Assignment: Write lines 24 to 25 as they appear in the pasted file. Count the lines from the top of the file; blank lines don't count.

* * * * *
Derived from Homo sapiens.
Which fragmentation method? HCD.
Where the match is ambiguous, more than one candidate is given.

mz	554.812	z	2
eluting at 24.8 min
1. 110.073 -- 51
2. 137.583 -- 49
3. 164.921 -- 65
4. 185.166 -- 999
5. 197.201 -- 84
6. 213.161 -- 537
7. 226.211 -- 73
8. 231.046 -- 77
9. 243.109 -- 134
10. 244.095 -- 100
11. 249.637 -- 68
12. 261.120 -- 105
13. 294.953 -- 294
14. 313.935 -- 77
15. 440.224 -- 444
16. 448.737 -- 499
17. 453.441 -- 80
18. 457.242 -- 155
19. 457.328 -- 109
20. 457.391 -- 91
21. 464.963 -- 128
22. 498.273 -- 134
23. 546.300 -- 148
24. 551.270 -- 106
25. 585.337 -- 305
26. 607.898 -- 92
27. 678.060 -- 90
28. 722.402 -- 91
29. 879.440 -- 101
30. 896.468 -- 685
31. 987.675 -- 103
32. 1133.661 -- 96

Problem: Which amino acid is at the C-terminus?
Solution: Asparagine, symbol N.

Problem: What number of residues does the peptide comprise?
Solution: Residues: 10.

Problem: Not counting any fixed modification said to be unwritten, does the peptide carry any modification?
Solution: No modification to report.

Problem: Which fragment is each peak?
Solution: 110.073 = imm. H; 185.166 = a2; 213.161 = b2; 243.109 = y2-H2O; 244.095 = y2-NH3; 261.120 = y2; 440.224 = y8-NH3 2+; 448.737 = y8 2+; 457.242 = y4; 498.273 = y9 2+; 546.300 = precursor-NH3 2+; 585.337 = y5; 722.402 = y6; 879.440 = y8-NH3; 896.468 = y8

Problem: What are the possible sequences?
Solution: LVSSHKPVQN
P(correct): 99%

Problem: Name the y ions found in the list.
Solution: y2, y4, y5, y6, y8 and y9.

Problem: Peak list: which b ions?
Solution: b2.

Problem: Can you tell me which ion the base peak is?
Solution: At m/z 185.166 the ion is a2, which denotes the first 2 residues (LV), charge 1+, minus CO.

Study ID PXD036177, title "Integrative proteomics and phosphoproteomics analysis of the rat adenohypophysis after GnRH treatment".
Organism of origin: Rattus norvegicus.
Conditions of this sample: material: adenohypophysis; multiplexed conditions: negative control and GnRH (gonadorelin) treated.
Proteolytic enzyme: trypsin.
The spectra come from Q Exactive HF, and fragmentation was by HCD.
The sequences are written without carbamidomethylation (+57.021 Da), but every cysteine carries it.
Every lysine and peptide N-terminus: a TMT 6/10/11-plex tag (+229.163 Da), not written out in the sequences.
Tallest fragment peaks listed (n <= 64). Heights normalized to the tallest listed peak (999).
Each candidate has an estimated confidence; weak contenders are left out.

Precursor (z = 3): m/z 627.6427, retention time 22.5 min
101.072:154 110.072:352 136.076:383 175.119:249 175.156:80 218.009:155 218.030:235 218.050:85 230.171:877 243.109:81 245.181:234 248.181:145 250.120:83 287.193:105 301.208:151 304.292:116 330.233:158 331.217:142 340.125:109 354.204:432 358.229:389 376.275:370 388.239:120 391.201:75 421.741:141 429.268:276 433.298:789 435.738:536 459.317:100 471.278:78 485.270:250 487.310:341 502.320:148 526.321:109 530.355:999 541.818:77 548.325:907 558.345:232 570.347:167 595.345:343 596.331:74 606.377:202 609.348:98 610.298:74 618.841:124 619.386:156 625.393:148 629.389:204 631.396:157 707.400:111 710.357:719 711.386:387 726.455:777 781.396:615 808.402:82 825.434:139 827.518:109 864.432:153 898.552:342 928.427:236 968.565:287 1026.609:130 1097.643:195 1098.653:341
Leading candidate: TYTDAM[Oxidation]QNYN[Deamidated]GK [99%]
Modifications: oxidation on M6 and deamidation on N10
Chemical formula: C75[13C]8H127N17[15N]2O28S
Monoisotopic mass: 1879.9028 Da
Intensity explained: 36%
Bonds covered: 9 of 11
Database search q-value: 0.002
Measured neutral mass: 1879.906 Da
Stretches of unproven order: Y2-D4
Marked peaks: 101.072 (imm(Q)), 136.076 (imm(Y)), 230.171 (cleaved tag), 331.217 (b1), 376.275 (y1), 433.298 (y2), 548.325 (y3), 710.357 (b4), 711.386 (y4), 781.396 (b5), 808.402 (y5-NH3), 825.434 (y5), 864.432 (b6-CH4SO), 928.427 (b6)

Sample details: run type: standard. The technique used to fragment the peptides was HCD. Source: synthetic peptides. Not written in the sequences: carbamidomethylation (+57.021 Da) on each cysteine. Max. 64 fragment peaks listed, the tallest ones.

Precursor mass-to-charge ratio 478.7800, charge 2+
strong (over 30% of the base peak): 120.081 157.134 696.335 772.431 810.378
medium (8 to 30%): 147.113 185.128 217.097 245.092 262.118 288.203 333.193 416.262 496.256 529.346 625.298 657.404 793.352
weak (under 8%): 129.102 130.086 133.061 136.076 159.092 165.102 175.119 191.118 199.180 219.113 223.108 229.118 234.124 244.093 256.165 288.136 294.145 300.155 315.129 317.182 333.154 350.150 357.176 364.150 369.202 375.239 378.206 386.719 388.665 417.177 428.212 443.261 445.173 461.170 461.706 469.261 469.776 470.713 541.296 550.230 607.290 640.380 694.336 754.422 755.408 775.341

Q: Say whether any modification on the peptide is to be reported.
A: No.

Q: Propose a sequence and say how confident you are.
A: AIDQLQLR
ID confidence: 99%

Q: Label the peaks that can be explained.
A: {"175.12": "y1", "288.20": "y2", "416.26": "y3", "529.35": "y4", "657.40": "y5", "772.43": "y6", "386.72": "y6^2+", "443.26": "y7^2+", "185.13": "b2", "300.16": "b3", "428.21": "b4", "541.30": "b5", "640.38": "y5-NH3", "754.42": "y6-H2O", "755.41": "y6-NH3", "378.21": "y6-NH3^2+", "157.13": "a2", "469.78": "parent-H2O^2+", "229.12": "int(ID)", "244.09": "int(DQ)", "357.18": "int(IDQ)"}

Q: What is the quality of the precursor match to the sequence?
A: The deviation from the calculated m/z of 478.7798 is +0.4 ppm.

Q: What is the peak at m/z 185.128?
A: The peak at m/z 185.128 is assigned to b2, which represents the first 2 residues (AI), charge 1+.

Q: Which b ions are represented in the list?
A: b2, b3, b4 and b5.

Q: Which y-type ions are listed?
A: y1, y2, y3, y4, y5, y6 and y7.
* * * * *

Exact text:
19. 457.328 -- 109
20. 457.391 -- 91